the mad hatter requests your presence at a tea party

A London ritual, afternoon tea is a good excuse to rest and refresh—and eat to your heart's content. The grand hotels do it right. Many require reservations; expect to pay about $25 per person for the privilege. At the Lanesborough (1 Lanesborough Place; 44-171/259-5599), good little girls and boys nibble their way through towering tiers of sandwiches, scones, and tarts to the tune of a tinkling piano. Other top pots: Claridge's (Brook St.; 44-171/629-8860), Brown's (between Albemarle and Dover Sts.; 44-171/493-6020), the Savoy (Strand; 44-171/836-4343), the Ritz Hotel (150 Piccadilly; 44-171/493-8181), and Le Meridien Waldorf (Aldwych; 44-171/836-2400), where there's a chocolate buffet— yes, a chocolate buffet—on Fridays.

"cheerio" has nothing to do with breakfast

If your hotel doesn't start you off right, pop into a corner shop selling breakfast bites. A handy one is the Coffee Gallery (23 Museum St.; 44-171/436-0455), near the British Museum. South of the river, Boiled Egg & Soldiers (63 Northcote Rd.; 44-171/223-4894) serves breakfast all day. Or dip a croissant at Patisserie Valerie (105 Marylebone High St., 44-171/935-6240; 44 Old Compton St.,44-171/437-3466).

making the most of the many museums

For a grounding in city history, spend a morning at the Museum of London (150 London Wall; 44-171/600-3699). Exhibits dollop out information in the most entertaining way—a model of the old City of London, for instance, "burns down" every 15 minutes. The British Museum (Great Russell St.; 44-171/636-1555) has to be taken in small bites: feet will drag after the third mile of Greek vases. Instead, pick up one of the maps outlining a route like the "Egyptian Sculpture Gallery Trail." The British Library (96 Euston Rd.; 44-171/412-7000) is fun for its Beatles lyric sheets and Winnie the Pooh memorabilia. The Tower of London (Tower Hill; 44-171/709-0765) offers a chance to revel in tales of villains and heroes; what child can resist the Bloody Tower?If that palls, there's always the Crown jewels.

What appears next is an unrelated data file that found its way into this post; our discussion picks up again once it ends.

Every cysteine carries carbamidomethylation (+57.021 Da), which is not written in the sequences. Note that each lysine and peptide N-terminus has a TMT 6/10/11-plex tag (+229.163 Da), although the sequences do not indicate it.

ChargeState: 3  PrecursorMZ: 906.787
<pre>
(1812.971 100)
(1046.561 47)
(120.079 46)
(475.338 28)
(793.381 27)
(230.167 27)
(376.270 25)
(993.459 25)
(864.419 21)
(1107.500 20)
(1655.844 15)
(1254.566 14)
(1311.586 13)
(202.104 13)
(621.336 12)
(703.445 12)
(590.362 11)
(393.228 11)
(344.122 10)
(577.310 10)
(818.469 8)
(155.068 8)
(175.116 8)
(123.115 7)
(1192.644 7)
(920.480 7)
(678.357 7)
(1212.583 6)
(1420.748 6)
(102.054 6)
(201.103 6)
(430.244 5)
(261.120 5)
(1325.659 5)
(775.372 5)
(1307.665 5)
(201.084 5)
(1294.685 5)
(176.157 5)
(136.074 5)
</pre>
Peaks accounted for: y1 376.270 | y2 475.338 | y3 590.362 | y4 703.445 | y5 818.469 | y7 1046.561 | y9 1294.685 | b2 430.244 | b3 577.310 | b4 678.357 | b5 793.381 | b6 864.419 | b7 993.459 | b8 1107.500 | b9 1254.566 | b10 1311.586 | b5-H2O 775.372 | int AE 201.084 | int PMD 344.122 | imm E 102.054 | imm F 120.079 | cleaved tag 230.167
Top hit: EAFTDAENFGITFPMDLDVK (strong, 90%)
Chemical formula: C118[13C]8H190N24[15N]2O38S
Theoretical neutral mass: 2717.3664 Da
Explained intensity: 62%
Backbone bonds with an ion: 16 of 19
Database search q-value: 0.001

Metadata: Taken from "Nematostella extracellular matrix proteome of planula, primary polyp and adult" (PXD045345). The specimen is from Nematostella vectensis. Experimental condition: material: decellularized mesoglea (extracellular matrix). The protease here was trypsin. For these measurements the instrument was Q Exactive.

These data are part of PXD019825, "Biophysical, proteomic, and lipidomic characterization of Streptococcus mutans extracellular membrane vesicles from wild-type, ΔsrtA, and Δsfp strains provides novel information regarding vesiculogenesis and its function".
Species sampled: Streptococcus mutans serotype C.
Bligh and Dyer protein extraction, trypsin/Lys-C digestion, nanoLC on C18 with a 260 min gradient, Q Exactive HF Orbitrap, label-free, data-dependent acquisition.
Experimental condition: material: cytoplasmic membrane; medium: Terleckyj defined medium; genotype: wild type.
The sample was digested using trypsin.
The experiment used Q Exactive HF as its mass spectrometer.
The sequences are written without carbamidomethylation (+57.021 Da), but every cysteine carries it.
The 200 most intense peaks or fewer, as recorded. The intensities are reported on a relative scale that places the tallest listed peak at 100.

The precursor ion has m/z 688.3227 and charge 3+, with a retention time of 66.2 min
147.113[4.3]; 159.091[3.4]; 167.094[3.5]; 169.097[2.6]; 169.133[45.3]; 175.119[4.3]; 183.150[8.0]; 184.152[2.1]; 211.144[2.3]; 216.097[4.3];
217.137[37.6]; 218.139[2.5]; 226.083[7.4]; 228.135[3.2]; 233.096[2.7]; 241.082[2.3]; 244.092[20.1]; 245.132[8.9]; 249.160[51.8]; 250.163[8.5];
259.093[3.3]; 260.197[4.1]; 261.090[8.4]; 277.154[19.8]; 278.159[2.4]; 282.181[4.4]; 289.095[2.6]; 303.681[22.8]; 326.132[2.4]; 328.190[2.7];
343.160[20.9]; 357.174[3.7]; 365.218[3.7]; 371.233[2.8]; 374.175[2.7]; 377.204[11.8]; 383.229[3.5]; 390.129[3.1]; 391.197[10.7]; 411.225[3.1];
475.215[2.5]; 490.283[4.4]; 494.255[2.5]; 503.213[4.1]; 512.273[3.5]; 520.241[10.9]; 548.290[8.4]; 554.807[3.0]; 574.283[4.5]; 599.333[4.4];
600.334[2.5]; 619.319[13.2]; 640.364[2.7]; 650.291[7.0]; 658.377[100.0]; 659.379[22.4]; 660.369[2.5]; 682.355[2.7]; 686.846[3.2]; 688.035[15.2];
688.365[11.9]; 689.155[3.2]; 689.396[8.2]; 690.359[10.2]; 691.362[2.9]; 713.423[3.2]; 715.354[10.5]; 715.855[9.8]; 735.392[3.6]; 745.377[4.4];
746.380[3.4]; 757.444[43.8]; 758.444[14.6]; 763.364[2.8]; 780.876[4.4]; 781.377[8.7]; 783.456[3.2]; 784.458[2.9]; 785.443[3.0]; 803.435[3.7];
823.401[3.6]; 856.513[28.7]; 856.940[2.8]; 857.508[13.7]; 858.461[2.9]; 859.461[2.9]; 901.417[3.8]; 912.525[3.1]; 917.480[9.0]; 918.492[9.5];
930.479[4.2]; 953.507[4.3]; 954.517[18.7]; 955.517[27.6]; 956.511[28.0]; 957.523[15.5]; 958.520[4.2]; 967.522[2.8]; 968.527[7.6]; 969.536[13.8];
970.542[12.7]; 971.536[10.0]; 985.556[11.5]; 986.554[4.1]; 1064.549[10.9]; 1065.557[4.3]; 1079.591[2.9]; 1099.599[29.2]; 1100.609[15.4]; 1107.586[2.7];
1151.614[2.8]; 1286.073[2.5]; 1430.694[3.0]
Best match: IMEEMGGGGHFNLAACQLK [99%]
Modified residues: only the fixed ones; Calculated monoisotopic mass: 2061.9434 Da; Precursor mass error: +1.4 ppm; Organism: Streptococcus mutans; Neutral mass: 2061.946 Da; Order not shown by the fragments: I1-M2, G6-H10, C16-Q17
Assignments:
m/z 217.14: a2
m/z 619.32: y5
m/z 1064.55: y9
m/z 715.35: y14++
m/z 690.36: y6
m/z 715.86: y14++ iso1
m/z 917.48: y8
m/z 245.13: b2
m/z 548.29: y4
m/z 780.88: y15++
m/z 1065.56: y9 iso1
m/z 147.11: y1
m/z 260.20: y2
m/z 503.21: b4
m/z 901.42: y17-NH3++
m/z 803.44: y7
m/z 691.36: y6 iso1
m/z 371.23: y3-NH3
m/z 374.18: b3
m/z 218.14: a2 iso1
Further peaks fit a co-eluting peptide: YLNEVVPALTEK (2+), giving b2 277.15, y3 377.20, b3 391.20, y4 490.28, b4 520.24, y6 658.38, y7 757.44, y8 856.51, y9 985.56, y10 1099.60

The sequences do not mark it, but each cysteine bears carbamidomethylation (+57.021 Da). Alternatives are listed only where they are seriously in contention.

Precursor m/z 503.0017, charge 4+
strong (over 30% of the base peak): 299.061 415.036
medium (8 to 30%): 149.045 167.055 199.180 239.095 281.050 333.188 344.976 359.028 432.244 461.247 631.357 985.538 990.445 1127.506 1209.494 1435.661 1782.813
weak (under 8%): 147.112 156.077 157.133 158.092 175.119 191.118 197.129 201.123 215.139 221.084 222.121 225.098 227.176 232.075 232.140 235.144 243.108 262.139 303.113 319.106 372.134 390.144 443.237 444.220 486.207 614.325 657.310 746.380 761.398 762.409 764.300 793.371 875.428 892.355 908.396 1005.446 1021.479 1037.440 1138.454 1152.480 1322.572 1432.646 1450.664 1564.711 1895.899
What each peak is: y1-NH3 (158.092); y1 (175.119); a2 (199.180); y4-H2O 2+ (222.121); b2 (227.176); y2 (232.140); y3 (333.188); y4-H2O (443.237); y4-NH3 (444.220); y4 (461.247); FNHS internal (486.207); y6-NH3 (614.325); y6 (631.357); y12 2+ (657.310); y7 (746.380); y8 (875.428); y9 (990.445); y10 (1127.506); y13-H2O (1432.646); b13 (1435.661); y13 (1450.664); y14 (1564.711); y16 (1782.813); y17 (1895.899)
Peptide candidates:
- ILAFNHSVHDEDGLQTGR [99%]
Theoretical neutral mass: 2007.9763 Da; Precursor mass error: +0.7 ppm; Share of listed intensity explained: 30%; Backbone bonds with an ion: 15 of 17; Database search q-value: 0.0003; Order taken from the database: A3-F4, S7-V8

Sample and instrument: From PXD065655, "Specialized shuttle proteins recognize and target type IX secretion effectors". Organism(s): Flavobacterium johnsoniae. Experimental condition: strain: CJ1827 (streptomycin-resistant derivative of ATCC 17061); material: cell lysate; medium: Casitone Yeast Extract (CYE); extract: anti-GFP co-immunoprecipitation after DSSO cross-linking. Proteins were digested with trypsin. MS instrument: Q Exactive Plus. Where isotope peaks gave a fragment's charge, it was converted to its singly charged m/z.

this is a nation that loves its toys . . .

. . . and makes some of the best: Corgi cars, sturdy toy soldiers and farm animal sets, teddy bears, rocking horses, marvelous books. An old Victorian gallery, the Bethnal Green Museum of Childhood (Cambridge Heath Rd.; 44-181/980-2415) houses the Victoria and Albert Museum's toy collection, with a whole suburb of dollhouses. The problem with toy museums is that kids want to own the exhibits. Cheerful Daisy & Tom (181 King's Rd.; 44-171/352-5000) has all the English reliables, a mechanical puppet show upstairs, and an enormous book section where children can flop and flip ). Truth be told, the museum shops—at the V&A, the Natural History and Science museums, the Museum of the Moving Image—are the source of some of the best children's souvenirs.

twice the bus, twice the fun

London transportation can be entertaining in itself—watch the inevitable squabble over who snags the cab's jump seat. The tube is the most efficient way around, but double-decker buses offer the bonus of good views from up top. (And they cost much less than the tour buses.) Buy a daily family Travelcard (after 9:30 a.m.) and zones one and two of the Underground are available to you at about $13 for four travelers. Or pop for a weekly pass ($26 for adults, $9 for children), though you'll need passport-size photos. The whirling-wheeled, whistle-blowing London Transport Museum (39 Wellington St.; 44-171/379-6344) tells the story of all that's stuck in traffic.